Pictured above: Palomar College Governing Board Member Mark Evilsizer, left, with former Trustee John Halcón.
First elected in 2002, Evilsizer’s five consecutive terms have spanned two decades of historic change at Palomar College.
SAN MARCOS — When Mark Evilsizer came to Palomar College, his first experience was not in the boardroom—as so much of his time on campus would later be spent—but in the classroom.
He started as an adjunct professor in 1996, after meeting Palomar’s Dean of Career, Technical and Extended Education, Wilma Owens, at Toastmasters in Vista. Six years later, he ran for a seat on the Governing Board, and won.
“It’s been a real honor and a privilege to serve as a trustee,” said Evilsizer, who will attend his final meeting as a member of the board on December 6. “I had no idea I would serve for five terms when I first got elected.”
Evilsizer’s tenure on the board included periods of historic transformation for one of the largest community colleges in California—and afforded him many opportunities to make a difference.
“Just about everybody’s been impacted by Palomar College in the last 75 years—everybody knows someone with a Palomar College experience,” he said. “The energy behind those stories keeps us at the forefront of education in North County.”
“We are so grateful to Trustee Evilsizer for his unwavering support of this college, our students, faculty and staff, and for many years of steady leadership on the Governing Board,” said Palomar’s Superintendent/President Dr. Star Rivera-Lacey. “We wish him all the best in his retirement, and hope to see him often as a trustee emeritus of this institution.”
The Palomar Community College District is governed by a five-member Governing Board elected to four-year terms by voters in a district that encompasses 2,555 square miles of northern San Diego County. A student elected by the students as the Associated Student Government (ASG) President also serves as student trustee for a one-year term.
Before coming to Palomar College, Evilsizer was employed by General Dynamics Convair in Manufacturing Operations Administration, then changed careers for a time when he began teaching part-time here in 1996. In 2005, he went to work for Northrop Grumman in Rancho Bernardo as an engineering planner, and retired from that company in 2017.
Evilsizer said one of his proudest moments as a Trustee was assisting with the passage of Prop. M, the $694 million bond measure that enabled sweeping improvements at Palomar College.
“That physically transformed the district, from what looked like a 1960s high school campus into the modern-day, almost university-level environment that we have now,” said Evilsizer of Prop M. “It transformed the San Marcos campus, and then allowed us to add the education centers in Rancho Bernardo and Fallbrook to better serve the diverse geographic regions of our district.”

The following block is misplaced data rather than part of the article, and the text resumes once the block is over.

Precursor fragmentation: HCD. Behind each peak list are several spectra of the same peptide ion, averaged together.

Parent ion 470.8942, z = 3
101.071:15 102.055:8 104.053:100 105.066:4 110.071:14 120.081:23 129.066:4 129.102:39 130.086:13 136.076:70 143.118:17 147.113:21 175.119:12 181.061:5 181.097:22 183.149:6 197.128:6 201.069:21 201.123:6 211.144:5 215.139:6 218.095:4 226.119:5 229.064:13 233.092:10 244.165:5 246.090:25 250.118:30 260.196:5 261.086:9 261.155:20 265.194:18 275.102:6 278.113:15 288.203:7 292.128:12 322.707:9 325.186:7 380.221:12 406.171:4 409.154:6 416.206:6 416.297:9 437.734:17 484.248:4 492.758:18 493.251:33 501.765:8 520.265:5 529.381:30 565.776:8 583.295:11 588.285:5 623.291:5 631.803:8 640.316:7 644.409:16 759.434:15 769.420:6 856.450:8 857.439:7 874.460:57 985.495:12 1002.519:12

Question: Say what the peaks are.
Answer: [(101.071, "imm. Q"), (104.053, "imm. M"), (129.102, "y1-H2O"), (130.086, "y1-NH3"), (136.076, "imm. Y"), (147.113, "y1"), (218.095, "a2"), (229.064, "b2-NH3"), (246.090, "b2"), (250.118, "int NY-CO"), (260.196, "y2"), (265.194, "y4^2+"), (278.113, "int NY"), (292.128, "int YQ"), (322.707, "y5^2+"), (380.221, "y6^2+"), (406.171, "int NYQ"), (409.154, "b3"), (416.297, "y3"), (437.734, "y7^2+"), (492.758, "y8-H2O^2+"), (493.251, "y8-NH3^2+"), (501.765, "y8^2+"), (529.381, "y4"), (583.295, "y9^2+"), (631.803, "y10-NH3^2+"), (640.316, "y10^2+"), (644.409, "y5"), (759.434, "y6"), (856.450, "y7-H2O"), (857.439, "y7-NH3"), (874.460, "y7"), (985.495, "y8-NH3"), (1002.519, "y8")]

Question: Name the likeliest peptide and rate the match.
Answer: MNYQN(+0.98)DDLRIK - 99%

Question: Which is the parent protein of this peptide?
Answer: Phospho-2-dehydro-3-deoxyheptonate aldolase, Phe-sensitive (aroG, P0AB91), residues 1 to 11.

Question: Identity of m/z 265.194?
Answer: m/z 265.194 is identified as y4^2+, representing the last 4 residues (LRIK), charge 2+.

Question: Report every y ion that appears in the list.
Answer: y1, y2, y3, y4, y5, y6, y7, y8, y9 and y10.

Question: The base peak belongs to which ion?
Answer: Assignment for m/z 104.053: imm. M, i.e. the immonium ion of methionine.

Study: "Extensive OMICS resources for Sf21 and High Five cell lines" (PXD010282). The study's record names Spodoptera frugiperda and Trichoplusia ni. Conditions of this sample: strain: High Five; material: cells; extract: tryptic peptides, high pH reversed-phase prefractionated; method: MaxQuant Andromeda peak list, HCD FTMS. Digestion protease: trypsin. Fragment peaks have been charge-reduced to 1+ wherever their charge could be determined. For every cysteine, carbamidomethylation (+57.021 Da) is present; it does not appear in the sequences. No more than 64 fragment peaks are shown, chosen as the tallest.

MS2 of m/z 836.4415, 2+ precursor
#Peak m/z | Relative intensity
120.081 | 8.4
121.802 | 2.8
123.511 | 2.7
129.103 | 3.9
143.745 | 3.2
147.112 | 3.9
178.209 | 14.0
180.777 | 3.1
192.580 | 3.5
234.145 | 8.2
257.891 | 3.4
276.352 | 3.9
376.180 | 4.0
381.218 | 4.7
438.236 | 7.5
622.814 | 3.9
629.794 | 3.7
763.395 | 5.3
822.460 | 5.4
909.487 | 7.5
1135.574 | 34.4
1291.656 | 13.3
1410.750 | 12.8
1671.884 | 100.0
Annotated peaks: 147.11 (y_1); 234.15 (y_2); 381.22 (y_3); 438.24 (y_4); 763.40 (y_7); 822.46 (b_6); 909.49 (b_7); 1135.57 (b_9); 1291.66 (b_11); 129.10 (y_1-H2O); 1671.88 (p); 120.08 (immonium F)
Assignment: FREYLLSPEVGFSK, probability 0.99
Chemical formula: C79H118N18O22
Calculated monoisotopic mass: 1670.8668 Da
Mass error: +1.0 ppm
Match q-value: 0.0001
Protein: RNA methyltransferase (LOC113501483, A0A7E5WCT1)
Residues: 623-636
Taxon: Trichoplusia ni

He added: “Prop. M passed by a bare majority—just enough—and historically, this has been a conservative district. I think it passed because we were able to articulate the needs of our infrastructure and our campuses—the need to expand with more centers to serve more students.”
A second point of pride for Evilsizer—going all the way back to his original reason for running in 2002—is that the State of California now provides health care benefits for part-time faculty. It was a step that Evilsizer spent more than a decade pushing for, after helping establish the part-time faculty union at Palomar in 2003.
“Our students do not know the difference between part-time and full-time faculty, so I think it’s fair and equitable that this has taken place recently,” he said.
Third, he said, “Palomar has really embraced diversity, equity and inclusion, and the board has helped by establishing some good policies to support it.”
Early in his tenure as a trustee, Evilsizer was instrumental in the foundation of Encuentros Leadership Academy, which is dedicated to improving educational outcomes for Latino males.
“We need more boys to become successful in their educational paths—even if it’s just getting them into community college and learning a skill,” said Evilsizer. “We have so many great programs in which they can learn a trade or create a business and be successful.”
He said he also cherished the annual commencement ceremony, “because you get to celebrate success with the students and their families.”
As the board moves forward, he said, “I’d like to encourage them to be very cognizant of the needs of our community—not only our students, but also our business and industry representatives. Things evolve so rapidly now—the internet, cybersecurity, unmanned aerial technology—and it’s important for Palomar to keep its thumb on the pulse and adapt to these evolving trends and needs.”
He added: “Ultimately, we want students to be successful in getting a job, starting a career, or going on to receive that higher degree.”
As a long-time leader in North County, Evilsizer summed up his advice to aspiring educational leaders: “Stay humble and pay attention to what students want, what they need, and what they’re saying. The student’s voice is important. And nurture your relationship with faculty and staff.”